Football Stands: Settling Nationalist Scores

[:en] Football fans celebrate winning the Premier League of Bosnia-Herzegovina (Credit: Tim Bidey) [:bs] Nogometni navijači slave pobjedu Priemijer lige BiH (Foto: Tim Bidey)

Football fan A.S. (identity known to Balkan Diskurs) told us that the riots in football stands arise from nationalist tensions and usually occur when the fans come from different entities.

“There is never a problem when “Horde Zla” (supporters of FK Sarajevo) come from Sarajevo to Zenica. There will be cheering and trash talk, but that happens everywhere in the world and it’s about proving who’s better. It’s much worse when we from Zenica go to Banja Luka,” said A.S.

Bahrija Savarymoottoo, a social worker at the General Hospital in Zenica explains that a fan in a group of 200, 500, or more people, feeds off the energy of others and becomes a lot stronger and more dangerous when part of a mob.

“Most fans come to a stadium to release all the rage that has accumulated due to various personal events in their lives. All their problems are solved in the stadium’s stands through angry shouting, destruction of property – whether it’s their club’s or the opposing team’s property, state or private property – and inflicting physical and emotional injuries to the other team’s fans,” said Savarymoottoo.

State and entity laws do not have regulations that could prevent violence and hatred on sporting fields. In some cantons, like Zeničko-dobojski, the situation is solved through the Law on the Safety of Holding Sports Events, which sanctions the display of banners that incite hatred and violence or offend national, religious, or other feelings of citizens.

Apart from these regulations, this law also prescribes penalties for individuals and sports associations that organize the event. A sports association can be fined from 1000 to 5000 BAM for negligence and non-compliance with this law. Individuals can be fined from 300 to 500 BAM and be banned from soccer matches anywhere from 3-12 months.

In order to analyze the manifestations of hate speech on the sports fields of Bosnia-Herzegovina, Balkan Diskurs organized an online survey that was shared on several sports sites and forums in the country. A total of 204 people have taken the survey, of whom 165 were male and 39 were female.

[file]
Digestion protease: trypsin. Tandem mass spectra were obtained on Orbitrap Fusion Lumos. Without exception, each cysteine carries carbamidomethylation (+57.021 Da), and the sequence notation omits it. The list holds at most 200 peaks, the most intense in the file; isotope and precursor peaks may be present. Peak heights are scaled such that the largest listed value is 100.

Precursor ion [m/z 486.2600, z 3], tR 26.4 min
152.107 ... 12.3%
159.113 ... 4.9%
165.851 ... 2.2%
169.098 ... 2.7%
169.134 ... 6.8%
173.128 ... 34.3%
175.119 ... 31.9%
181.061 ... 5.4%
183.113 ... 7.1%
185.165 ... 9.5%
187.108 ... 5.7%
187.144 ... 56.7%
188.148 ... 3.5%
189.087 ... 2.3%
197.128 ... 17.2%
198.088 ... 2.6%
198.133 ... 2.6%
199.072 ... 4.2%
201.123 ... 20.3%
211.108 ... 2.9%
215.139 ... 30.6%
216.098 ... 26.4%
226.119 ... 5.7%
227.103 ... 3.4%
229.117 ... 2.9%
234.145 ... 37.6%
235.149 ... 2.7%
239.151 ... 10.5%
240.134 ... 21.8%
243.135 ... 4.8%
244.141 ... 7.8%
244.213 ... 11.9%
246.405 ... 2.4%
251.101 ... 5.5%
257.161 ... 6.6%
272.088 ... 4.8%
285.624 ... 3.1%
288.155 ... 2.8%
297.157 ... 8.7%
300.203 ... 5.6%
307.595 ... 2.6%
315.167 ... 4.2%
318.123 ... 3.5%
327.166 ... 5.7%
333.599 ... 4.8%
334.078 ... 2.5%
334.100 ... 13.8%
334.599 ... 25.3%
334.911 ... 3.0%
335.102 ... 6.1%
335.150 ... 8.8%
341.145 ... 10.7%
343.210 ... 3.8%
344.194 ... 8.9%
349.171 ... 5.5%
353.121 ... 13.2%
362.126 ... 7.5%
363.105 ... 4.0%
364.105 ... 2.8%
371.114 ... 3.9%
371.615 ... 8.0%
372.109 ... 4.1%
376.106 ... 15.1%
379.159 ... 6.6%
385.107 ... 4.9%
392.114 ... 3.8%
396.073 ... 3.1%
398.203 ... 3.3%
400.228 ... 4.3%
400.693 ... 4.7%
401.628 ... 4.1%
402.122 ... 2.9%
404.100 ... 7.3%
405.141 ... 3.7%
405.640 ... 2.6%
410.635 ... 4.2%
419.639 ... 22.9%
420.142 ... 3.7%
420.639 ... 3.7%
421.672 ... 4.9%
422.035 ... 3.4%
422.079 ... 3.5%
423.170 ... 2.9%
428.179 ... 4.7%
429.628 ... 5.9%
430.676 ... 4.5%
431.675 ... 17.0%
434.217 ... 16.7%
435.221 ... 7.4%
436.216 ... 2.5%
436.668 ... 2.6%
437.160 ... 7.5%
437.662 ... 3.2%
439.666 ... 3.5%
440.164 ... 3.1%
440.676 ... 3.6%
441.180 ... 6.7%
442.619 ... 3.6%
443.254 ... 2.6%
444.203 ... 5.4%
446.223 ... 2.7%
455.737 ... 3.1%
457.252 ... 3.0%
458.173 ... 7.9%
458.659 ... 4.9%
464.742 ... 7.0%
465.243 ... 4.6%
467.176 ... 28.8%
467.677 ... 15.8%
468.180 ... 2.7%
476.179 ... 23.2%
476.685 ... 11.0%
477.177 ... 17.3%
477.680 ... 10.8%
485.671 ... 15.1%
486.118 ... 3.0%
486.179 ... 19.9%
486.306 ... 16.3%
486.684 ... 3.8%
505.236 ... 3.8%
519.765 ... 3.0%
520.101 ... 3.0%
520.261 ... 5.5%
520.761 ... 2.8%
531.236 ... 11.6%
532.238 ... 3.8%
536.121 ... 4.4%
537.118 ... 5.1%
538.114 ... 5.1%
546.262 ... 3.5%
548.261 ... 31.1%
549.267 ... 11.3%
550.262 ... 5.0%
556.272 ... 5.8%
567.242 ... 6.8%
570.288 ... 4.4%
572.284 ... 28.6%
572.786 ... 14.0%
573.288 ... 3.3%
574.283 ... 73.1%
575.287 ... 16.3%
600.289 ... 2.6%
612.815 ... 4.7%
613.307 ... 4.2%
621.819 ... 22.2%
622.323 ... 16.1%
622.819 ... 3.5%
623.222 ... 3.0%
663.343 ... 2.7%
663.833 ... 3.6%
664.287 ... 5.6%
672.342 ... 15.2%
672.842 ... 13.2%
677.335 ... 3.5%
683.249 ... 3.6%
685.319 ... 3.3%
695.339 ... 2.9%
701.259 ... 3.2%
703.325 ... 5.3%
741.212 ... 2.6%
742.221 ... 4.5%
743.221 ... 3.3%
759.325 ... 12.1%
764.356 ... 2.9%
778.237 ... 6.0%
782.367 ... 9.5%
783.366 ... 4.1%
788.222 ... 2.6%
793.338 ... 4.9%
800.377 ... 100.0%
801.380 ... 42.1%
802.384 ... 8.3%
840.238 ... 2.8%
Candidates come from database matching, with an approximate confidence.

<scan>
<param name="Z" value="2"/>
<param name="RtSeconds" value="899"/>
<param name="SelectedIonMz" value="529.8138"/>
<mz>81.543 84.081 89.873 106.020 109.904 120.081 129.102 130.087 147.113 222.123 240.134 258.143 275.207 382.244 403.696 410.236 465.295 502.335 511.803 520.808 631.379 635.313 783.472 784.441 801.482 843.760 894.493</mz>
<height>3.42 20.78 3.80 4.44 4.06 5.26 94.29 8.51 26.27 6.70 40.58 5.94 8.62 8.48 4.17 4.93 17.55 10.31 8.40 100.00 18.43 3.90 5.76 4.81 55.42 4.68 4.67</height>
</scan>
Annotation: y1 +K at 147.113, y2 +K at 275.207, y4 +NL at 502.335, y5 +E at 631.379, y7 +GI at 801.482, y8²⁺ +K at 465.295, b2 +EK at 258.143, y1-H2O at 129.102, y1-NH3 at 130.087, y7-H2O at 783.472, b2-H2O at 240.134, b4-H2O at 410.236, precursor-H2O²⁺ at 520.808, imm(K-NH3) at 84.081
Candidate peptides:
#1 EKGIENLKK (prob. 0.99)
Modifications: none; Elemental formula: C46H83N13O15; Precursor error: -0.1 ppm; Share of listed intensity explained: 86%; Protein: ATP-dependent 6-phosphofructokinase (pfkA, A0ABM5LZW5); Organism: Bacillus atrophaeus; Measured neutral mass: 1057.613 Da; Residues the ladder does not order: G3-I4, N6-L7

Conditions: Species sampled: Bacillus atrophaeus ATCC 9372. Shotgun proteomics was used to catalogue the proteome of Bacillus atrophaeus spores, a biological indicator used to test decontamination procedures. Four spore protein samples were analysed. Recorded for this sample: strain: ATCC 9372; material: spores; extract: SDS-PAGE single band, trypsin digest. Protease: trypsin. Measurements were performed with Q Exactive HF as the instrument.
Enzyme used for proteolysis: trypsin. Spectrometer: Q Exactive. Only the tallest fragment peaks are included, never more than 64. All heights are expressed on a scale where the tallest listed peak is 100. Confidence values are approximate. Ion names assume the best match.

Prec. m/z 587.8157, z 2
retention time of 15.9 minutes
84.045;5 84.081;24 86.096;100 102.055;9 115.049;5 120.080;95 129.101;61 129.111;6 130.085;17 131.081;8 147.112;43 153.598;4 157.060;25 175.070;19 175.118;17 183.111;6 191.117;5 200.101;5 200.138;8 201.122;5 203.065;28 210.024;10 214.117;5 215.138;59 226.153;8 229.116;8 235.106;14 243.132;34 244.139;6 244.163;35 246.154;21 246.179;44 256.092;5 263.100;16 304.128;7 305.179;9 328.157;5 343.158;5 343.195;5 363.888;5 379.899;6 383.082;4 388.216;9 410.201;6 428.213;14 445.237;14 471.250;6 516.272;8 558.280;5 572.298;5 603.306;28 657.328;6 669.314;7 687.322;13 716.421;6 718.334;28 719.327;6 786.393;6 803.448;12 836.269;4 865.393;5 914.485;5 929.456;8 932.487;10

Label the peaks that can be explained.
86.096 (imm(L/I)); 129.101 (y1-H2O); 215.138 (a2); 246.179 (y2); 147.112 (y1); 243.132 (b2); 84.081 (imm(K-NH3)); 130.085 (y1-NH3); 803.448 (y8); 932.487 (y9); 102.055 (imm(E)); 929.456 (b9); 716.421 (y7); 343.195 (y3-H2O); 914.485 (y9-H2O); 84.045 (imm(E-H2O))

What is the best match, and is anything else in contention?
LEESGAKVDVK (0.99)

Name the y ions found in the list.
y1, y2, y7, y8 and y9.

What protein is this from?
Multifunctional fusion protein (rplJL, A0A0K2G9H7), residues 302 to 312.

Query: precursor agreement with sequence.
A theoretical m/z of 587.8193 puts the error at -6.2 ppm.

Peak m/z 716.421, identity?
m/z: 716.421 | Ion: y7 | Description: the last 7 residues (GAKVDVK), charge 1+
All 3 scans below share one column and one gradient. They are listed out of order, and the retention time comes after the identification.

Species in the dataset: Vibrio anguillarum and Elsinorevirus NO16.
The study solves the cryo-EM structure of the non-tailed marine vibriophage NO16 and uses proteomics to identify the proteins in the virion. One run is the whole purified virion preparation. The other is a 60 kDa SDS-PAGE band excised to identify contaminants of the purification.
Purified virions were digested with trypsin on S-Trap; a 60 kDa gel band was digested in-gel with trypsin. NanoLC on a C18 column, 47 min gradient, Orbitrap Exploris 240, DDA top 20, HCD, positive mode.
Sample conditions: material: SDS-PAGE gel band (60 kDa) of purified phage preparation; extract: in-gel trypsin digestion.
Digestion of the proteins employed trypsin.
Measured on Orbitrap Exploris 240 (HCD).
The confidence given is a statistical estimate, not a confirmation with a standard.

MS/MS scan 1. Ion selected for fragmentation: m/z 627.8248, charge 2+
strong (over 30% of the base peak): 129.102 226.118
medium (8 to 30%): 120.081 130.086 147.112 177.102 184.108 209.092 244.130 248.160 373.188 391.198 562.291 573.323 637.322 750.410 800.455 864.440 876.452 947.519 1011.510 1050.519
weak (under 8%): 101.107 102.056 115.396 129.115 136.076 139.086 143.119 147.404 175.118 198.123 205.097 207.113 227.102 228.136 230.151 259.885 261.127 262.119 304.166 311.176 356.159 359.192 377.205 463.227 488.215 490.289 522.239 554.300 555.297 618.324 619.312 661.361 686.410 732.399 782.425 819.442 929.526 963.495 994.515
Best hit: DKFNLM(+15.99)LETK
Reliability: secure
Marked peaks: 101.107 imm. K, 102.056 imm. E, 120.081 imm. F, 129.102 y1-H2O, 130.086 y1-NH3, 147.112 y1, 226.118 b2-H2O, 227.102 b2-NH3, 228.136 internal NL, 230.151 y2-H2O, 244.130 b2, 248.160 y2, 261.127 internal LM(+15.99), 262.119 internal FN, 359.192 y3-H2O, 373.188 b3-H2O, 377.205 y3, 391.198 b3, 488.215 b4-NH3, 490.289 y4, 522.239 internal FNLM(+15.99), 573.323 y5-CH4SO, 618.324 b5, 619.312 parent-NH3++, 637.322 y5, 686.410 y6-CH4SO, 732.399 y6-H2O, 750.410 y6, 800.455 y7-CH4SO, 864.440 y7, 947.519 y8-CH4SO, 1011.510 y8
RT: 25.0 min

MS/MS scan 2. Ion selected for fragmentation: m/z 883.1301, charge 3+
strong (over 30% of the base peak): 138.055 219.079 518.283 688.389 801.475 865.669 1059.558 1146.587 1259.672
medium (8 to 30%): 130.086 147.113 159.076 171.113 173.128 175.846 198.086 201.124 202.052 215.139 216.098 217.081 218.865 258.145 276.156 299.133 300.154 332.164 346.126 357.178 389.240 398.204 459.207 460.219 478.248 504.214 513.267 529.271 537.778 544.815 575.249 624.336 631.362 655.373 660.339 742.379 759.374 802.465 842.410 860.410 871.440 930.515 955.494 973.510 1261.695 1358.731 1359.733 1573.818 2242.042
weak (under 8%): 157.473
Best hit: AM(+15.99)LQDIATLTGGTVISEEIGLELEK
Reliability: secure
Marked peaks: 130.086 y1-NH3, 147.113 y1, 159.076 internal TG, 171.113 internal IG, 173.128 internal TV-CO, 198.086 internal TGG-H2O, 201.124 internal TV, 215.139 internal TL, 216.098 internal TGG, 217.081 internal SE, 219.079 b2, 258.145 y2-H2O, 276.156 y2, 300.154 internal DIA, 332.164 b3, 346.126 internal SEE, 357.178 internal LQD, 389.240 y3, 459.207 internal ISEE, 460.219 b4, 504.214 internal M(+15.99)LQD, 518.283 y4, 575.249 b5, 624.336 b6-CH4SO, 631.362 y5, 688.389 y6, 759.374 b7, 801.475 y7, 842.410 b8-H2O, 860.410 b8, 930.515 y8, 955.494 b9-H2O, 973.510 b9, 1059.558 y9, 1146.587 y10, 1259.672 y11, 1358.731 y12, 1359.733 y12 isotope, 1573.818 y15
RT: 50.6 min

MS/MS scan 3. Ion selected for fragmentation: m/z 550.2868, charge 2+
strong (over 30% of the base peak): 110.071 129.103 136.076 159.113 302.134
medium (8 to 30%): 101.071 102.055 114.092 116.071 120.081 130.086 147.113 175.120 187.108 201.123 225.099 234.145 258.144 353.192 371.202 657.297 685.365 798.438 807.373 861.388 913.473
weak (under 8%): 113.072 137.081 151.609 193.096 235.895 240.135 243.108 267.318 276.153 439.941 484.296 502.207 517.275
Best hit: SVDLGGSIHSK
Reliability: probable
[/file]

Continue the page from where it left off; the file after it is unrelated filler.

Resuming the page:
The questions and results of the survey are presented below.

BD Sports ENG

Unsportsmanlike conduct from groups or individuals is not uncommon in other countries either and is referred to as hooliganism. That term is used to describe fans that damage society through behavior that violates appropriate norms.

Hooligans are believed to have originated in Great Britain. The word ‘hooliganism’ was used to describe street gangs and their members in the middle and late 19th century.

British stadiums were ruled by hooligans. Each club had ‘fans’ that hated, beat and even killed each other. They also directed their hatred at players, referees, police officers and security guards. Their behavior in the football stands spilled over into the rest of the city, where they destroyed private and state property, burned cars, broke windows, looted, and spread chaos throughout the city.

Today hooliganism is still present, but the situation is much better than before. Rigorous laws, as well as efforts by the clubs and the broader community, have played a large role in preventing hatred and violence in Great Britain, but hooliganism hasn’t been completely eradicated.

Abdullah Kozlić

Abdullah Kozlič is a Balkan Diskurs trained correspondent from Zenica. After completing technical high school, he plans to continue his education at the Faculty of Political Sciences in Zenica. Abdullah is active in several non-governmental organizations in Zenica.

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